Today, I had a chance to attend SIGiST conference organised by ANZTB. It was a 2-hour session which includes a presentation, discussion, and networking opportunities. Being a first-time attendee to SIGiST, I was not sure what surprise I may have. Overall it was a fruitful session and I had a chance to meet people from other organisation and to understand what is happening at their end.

Today’s presentation was about “Test Automation – What YOU need to know”. Over all, it was a good session even though I found the presentation is more geared towards uplifting manual testers and what steps they should take to stay relevant in today’s world. Going by crowd surrounding presenters after the session, it seems topic was well received and resonated with most of the people in the room. But those who have experience in automation / performance testing will find it basic. The presentation is expected to be uploaded here in few days.

The topic for discussion was “Carriers in Testing”. This was really engaging and people participated actively sharing their experiences in career progression, experience in getting jobs etc. There was pretty lengthy discussion about how to make your resume stand out in the crowd, importance of certification, soft skill, analyticall and debugging skills and how to market yourself. Few recruiters/managers shed thoughts on what they look in prospective employee’s resume and how they short list candidates for interview.

One of the common requirement for automated testing is to run same test case against multiple test data. Luckily postman supports this by providing facility to use data files. This is available only when we run through postman collection runner or newman.

For this example, let us take a free public API http://services.groupkt.com/country/get/iso2code/AU . This API will return the name of the country depending on the 2 digit code passed. Let us assume that, we need to test this API with multiple country codes. For eg: AU, IN, GB etc. Let us take a look to see how this can be achieved using postman data files.

Environment file

First, create an enviornment Manage Environment option at top right. Create an entry for endpoint as below.

EnivironmentSetup

Create Collection

Next step is to create a collection with a GET request and write tests to verify the response. GET request used here is {EndPoint}/country/get/iso2code/{countrycode}

Endpoint is defined in environment file and countrycode will be in data file

Now write some tests to check the results. The data coming from data file will be available under “data” dictionary ( similar to global/environment variable. It can be accessed as data.VARIABLENAME or data["VARIABLENAME"] in both test and pre requisite scripts. Below screenshot shows the test which is for validating country name based on the data file.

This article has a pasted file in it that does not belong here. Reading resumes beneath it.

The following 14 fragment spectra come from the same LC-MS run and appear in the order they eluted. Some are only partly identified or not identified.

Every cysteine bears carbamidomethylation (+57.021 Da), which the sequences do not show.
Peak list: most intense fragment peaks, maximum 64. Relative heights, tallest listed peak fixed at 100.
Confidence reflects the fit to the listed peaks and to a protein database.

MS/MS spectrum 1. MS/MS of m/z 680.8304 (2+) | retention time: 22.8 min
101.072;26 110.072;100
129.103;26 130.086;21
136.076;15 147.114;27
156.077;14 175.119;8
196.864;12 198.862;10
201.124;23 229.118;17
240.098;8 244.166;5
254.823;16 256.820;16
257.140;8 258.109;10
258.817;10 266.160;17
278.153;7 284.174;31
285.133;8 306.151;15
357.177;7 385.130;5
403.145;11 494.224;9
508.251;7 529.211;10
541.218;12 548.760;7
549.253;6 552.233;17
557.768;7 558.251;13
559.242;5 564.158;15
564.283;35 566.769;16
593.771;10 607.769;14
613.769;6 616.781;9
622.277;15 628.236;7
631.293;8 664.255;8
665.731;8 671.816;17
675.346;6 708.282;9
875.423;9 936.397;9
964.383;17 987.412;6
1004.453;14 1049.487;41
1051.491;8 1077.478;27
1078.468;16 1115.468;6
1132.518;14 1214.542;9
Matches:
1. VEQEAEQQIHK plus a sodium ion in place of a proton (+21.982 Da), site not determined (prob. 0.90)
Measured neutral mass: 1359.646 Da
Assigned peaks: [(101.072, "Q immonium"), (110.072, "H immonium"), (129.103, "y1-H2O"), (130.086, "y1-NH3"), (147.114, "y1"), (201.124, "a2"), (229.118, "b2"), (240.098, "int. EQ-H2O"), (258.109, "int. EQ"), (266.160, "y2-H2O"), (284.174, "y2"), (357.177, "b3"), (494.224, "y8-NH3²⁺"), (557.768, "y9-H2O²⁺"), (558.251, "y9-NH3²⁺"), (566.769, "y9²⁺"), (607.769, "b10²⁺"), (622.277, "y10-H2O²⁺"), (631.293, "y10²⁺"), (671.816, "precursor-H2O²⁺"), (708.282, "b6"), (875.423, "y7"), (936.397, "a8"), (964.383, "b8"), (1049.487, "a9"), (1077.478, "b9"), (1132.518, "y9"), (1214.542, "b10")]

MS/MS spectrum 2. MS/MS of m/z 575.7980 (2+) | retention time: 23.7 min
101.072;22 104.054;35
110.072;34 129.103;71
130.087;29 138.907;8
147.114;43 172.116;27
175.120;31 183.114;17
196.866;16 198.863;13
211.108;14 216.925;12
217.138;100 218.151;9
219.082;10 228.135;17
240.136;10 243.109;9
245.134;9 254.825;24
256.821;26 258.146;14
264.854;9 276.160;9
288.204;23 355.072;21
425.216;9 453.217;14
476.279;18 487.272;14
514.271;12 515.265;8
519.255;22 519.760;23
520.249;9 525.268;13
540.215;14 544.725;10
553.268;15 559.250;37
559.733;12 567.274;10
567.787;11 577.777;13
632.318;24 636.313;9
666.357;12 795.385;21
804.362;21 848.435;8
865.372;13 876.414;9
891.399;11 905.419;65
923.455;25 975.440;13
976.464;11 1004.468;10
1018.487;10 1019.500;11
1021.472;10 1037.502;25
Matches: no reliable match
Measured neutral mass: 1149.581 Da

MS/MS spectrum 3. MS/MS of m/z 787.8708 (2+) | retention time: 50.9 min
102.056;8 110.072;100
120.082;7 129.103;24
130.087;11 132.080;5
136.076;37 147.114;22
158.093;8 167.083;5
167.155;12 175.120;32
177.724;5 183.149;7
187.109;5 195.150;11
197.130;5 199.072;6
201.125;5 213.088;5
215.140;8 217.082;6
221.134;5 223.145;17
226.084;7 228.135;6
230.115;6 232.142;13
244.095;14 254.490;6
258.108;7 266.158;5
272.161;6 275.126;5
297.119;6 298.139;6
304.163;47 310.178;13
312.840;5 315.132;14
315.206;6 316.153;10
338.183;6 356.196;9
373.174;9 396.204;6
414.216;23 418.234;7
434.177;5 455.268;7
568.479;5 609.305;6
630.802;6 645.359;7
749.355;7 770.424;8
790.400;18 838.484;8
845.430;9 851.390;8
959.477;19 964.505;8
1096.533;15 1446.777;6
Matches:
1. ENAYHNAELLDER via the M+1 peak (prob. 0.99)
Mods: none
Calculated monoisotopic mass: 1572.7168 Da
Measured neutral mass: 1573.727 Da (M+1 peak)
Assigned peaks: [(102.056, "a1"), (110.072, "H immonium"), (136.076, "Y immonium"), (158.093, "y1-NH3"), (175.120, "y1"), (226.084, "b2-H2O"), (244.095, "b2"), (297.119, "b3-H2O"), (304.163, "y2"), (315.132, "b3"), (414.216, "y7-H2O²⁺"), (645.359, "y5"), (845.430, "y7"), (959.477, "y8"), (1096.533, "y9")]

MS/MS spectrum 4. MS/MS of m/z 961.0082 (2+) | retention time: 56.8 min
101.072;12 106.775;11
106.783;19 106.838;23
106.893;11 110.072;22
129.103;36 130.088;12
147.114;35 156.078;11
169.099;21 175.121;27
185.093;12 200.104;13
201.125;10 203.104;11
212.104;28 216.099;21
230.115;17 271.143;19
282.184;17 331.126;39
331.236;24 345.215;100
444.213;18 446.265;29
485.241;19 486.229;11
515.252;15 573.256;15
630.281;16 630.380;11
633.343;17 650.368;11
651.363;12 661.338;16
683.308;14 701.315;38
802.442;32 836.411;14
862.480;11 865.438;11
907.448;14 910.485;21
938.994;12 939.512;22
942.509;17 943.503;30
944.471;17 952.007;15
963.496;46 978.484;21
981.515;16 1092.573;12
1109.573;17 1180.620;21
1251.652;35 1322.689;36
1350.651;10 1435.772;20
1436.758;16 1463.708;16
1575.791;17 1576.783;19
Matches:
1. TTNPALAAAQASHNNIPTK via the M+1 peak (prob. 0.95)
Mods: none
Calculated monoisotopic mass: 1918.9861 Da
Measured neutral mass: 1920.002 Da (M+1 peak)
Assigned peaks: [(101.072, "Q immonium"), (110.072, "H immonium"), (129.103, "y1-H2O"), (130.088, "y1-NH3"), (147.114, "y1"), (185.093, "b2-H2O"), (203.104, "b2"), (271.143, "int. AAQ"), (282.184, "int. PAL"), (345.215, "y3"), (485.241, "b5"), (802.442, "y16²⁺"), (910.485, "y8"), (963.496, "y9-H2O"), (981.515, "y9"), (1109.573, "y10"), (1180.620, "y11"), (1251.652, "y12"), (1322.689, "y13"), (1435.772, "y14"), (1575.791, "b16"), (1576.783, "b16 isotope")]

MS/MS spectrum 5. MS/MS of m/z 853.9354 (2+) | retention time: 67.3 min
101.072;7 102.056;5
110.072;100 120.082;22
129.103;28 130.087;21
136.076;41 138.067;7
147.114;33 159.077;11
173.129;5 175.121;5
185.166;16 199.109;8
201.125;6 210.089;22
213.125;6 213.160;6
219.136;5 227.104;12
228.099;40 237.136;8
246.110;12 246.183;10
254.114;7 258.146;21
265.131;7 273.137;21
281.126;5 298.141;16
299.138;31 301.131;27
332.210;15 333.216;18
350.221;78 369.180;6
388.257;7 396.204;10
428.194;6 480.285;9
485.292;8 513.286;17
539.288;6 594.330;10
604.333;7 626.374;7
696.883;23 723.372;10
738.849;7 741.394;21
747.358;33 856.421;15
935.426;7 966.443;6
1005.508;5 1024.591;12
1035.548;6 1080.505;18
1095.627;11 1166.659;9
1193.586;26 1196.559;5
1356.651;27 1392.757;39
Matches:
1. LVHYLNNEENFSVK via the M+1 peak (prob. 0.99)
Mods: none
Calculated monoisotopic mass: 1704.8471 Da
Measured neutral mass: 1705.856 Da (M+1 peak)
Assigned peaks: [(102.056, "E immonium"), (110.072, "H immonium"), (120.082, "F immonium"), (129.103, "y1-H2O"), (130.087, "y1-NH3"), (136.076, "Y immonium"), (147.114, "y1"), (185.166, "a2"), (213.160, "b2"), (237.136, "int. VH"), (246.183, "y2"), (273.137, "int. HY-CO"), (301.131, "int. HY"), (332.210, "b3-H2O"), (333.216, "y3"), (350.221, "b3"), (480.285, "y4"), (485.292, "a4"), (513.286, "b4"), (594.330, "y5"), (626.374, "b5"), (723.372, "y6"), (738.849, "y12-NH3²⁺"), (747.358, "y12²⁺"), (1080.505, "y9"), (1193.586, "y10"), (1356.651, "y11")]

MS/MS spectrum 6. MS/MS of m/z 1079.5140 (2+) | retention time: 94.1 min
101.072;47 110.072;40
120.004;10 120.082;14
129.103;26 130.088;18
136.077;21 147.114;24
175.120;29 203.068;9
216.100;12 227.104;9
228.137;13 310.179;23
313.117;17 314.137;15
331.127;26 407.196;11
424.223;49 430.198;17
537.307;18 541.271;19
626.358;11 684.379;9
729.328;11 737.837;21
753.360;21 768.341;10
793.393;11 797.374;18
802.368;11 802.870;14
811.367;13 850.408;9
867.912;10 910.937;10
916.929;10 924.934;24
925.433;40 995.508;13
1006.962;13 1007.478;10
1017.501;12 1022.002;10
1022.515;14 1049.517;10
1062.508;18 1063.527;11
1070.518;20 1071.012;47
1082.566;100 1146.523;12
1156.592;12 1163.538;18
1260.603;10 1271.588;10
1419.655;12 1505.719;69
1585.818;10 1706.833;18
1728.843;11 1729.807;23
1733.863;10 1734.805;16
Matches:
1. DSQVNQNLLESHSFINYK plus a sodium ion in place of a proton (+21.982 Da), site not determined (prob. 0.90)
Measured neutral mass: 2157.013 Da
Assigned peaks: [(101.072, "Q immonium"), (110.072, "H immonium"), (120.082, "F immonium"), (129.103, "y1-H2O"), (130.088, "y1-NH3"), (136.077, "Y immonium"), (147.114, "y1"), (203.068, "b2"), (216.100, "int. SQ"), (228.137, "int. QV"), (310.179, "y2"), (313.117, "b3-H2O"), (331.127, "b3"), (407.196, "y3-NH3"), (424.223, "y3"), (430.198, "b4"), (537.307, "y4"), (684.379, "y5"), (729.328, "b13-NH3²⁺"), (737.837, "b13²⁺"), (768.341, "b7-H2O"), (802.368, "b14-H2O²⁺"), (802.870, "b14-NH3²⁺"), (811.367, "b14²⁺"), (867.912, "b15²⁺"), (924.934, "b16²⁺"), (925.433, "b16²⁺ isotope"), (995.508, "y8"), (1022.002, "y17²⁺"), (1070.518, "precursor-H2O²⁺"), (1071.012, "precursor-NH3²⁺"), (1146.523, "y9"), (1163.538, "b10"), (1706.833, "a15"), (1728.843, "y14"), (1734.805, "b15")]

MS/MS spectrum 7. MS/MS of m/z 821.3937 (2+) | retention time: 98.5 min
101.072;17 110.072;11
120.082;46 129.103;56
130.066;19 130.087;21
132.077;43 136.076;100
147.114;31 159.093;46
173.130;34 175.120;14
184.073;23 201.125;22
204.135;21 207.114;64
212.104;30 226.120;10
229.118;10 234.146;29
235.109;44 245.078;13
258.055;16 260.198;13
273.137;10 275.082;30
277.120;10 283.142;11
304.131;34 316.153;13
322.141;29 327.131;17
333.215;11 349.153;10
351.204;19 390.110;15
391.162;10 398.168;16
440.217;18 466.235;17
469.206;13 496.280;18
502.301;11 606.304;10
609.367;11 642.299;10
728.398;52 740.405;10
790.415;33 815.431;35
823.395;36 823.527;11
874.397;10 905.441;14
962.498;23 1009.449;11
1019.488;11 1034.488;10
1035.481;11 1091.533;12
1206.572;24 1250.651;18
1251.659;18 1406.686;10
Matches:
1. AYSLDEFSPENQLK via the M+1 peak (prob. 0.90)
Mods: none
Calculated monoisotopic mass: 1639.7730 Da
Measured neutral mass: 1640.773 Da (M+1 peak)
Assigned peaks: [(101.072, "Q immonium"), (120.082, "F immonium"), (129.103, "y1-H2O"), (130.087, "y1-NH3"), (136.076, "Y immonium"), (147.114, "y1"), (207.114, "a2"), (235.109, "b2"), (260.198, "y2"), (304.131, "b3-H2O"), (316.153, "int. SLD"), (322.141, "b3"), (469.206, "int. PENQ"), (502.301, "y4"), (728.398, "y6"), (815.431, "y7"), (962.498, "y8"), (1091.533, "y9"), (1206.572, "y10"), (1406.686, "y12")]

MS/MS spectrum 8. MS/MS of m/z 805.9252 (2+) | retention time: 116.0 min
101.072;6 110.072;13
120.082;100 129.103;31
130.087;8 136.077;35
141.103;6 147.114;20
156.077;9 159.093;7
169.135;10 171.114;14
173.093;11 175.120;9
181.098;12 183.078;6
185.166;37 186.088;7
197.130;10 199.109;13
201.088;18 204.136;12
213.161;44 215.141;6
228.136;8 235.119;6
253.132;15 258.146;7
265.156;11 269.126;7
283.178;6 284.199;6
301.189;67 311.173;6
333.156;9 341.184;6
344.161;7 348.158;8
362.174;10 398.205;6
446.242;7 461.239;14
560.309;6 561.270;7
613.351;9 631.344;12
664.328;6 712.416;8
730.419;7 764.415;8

EnivironmentSetup

DateFile

Postman supports both CSV and JSON format. For CSV files, the first row should be the variable names as the header. All subsequent rows are data row. JSON file should be an array of the keyvalue pair where the variable name is the key.

Data file used in this example is below. It has 3 column, where the first column is test case ID and the second one is country code which is used in the request and the third one is the country name, which is used for asserting the response received. In this example, I am looking for 3 different country codes.

datafile

Running Collections

While running collections, we need to specify below inputs.

  • Collection Name
  • Environment file
  • Data File

Depending on number of records in the data file, iterations will be auto populated. The results will also show the details for each iteration using the data. Details of response can be found by expanding response body

collection

result

Running through Newman

We can run same collection through Newman as well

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newman run PathToCollectionsFile -e PathToEnvironmentFiles -d PathToDataFile

In this cases, I should run newman run DataDriven.postman_collection.json -e DataDrivenEnvironment.postman_environment.json -d data-article.csv.

Results will be as below

NewmanResults

In previous blog, I explained about how to create a GET request, analyze its response, write test cases for API and to save details to a collection for future use. In this blog, let me explain about how to run collections using Newman.

What is Newman

Newman is a command line collection runner for postman. Newman also has feature parity with Postman and it runs collection in the same way how it is run through Postman. Newman also makes it easier to integrate API test case execution with other systems like Jenkins.

Installing Newman